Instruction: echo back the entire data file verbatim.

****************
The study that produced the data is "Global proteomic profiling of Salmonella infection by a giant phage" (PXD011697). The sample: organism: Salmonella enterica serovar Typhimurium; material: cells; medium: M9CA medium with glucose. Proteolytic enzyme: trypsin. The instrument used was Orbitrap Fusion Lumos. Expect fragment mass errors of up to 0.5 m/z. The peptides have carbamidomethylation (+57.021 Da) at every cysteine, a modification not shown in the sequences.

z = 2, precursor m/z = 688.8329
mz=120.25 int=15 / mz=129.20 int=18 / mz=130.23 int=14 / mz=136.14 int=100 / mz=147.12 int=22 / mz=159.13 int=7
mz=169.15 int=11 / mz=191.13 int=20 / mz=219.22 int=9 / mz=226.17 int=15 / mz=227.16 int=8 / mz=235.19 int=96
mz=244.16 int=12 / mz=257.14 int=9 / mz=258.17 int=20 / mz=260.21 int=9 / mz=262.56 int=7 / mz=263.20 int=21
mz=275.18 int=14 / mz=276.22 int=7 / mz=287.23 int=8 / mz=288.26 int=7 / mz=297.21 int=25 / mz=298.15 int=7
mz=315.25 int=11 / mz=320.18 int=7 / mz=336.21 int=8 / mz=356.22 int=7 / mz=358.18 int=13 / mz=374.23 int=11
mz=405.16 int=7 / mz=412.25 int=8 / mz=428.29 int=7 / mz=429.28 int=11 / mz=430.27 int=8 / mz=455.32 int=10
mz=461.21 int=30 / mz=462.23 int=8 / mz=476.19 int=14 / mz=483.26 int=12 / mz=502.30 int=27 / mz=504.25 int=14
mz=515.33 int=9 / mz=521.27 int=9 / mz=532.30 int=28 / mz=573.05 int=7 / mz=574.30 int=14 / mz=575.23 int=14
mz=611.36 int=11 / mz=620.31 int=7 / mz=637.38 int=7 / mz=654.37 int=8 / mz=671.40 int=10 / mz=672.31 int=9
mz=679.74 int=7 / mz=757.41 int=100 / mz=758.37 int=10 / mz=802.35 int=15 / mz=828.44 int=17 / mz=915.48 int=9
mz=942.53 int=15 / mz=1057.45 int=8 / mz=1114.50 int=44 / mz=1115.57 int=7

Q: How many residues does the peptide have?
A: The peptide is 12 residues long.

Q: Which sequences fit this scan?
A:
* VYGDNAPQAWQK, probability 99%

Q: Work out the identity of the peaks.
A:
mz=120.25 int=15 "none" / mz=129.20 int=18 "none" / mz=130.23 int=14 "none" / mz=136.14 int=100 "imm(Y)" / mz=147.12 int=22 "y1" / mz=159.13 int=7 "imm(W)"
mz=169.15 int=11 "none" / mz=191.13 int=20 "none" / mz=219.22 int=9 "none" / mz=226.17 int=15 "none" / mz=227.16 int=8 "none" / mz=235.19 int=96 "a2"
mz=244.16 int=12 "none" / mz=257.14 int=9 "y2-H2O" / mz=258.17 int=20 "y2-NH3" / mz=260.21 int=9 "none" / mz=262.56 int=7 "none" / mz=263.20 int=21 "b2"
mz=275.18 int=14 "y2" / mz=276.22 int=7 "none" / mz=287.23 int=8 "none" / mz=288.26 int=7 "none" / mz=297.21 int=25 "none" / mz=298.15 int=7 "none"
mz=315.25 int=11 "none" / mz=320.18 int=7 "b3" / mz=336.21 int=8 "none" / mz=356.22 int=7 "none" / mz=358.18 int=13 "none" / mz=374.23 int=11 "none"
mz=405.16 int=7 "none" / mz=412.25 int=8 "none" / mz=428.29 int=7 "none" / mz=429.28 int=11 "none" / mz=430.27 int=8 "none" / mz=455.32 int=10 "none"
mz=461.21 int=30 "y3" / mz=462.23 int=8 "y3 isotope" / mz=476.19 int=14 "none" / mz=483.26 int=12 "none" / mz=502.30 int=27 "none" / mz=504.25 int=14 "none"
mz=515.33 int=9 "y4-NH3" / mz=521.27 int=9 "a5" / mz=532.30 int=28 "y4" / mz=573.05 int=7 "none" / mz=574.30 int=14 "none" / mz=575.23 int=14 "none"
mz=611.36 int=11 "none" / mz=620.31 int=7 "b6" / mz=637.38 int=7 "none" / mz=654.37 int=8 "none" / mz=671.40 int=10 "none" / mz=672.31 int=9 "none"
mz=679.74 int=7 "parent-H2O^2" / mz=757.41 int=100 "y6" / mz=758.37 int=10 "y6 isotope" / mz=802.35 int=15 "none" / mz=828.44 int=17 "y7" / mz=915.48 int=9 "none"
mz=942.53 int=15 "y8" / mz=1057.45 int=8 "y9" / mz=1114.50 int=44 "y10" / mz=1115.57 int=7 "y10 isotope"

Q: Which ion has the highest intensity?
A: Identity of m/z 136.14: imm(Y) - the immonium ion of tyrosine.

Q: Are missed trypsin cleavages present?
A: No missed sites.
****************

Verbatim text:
The study that produced the data is "Global proteomic profiling of Salmonella infection by a giant phage" (PXD011697). The sample: organism: Salmonella enterica serovar Typhimurium; material: cells; medium: M9CA medium with glucose. Proteolytic enzyme: trypsin. The instrument used was Orbitrap Fusion Lumos. Expect fragment mass errors of up to 0.5 m/z. The peptides have carbamidomethylation (+57.021 Da) at every cysteine, a modification not shown in the sequences.

z = 2, precursor m/z = 688.8329
mz=120.25 int=15 / mz=129.20 int=18 / mz=130.23 int=14 / mz=136.14 int=100 / mz=147.12 int=22 / mz=159.13 int=7
mz=169.15 int=11 / mz=191.13 int=20 / mz=219.22 int=9 / mz=226.17 int=15 / mz=227.16 int=8 / mz=235.19 int=96
mz=244.16 int=12 / mz=257.14 int=9 / mz=258.17 int=20 / mz=260.21 int=9 / mz=262.56 int=7 / mz=263.20 int=21
mz=275.18 int=14 / mz=276.22 int=7 / mz=287.23 int=8 / mz=288.26 int=7 / mz=297.21 int=25 / mz=298.15 int=7
mz=315.25 int=11 / mz=320.18 int=7 / mz=336.21 int=8 / mz=356.22 int=7 / mz=358.18 int=13 / mz=374.23 int=11
mz=405.16 int=7 / mz=412.25 int=8 / mz=428.29 int=7 / mz=429.28 int=11 / mz=430.27 int=8 / mz=455.32 int=10
mz=461.21 int=30 / mz=462.23 int=8 / mz=476.19 int=14 / mz=483.26 int=12 / mz=502.30 int=27 / mz=504.25 int=14
mz=515.33 int=9 / mz=521.27 int=9 / mz=532.30 int=28 / mz=573.05 int=7 / mz=574.30 int=14 / mz=575.23 int=14
mz=611.36 int=11 / mz=620.31 int=7 / mz=637.38 int=7 / mz=654.37 int=8 / mz=671.40 int=10 / mz=672.31 int=9
mz=679.74 int=7 / mz=757.41 int=100 / mz=758.37 int=10 / mz=802.35 int=15 / mz=828.44 int=17 / mz=915.48 int=9
mz=942.53 int=15 / mz=1057.45 int=8 / mz=1114.50 int=44 / mz=1115.57 int=7

Q: How many residues does the peptide have?
A: The peptide is 12 residues long.

Q: Which sequences fit this scan?
A:
* VYGDNAPQAWQK, probability 99%

Q: Work out the identity of the peaks.
A:
mz=120.25 int=15 "none" / mz=129.20 int=18 "none" / mz=130.23 int=14 "none" / mz=136.14 int=100 "imm(Y)" / mz=147.12 int=22 "y1" / mz=159.13 int=7 "imm(W)"
mz=169.15 int=11 "none" / mz=191.13 int=20 "none" / mz=219.22 int=9 "none" / mz=226.17 int=15 "none" / mz=227.16 int=8 "none" / mz=235.19 int=96 "a2"
mz=244.16 int=12 "none" / mz=257.14 int=9 "y2-H2O" / mz=258.17 int=20 "y2-NH3" / mz=260.21 int=9 "none" / mz=262.56 int=7 "none" / mz=263.20 int=21 "b2"
mz=275.18 int=14 "y2" / mz=276.22 int=7 "none" / mz=287.23 int=8 "none" / mz=288.26 int=7 "none" / mz=297.21 int=25 "none" / mz=298.15 int=7 "none"
mz=315.25 int=11 "none" / mz=320.18 int=7 "b3" / mz=336.21 int=8 "none" / mz=356.22 int=7 "none" / mz=358.18 int=13 "none" / mz=374.23 int=11 "none"
mz=405.16 int=7 "none" / mz=412.25 int=8 "none" / mz=428.29 int=7 "none" / mz=429.28 int=11 "none" / mz=430.27 int=8 "none" / mz=455.32 int=10 "none"
mz=461.21 int=30 "y3" / mz=462.23 int=8 "y3 isotope" / mz=476.19 int=14 "none" / mz=483.26 int=12 "none" / mz=502.30 int=27 "none" / mz=504.25 int=14 "none"
mz=515.33 int=9 "y4-NH3" / mz=521.27 int=9 "a5" / mz=532.30 int=28 "y4" / mz=573.05 int=7 "none" / mz=574.30 int=14 "none" / mz=575.23 int=14 "none"
mz=611.36 int=11 "none" / mz=620.31 int=7 "b6" / mz=637.38 int=7 "none" / mz=654.37 int=8 "none" / mz=671.40 int=10 "none" / mz=672.31 int=9 "none"
mz=679.74 int=7 "parent-H2O^2" / mz=757.41 int=100 "y6" / mz=758.37 int=10 "y6 isotope" / mz=802.35 int=15 "none" / mz=828.44 int=17 "y7" / mz=915.48 int=9 "none"
mz=942.53 int=15 "y8" / mz=1057.45 int=8 "y9" / mz=1114.50 int=44 "y10" / mz=1115.57 int=7 "y10 isotope"

Q: Which ion has the highest intensity?
A: Identity of m/z 136.14: imm(Y) - the immonium ion of tyrosine.

Q: Are missed trypsin cleavages present?
A: No missed sites.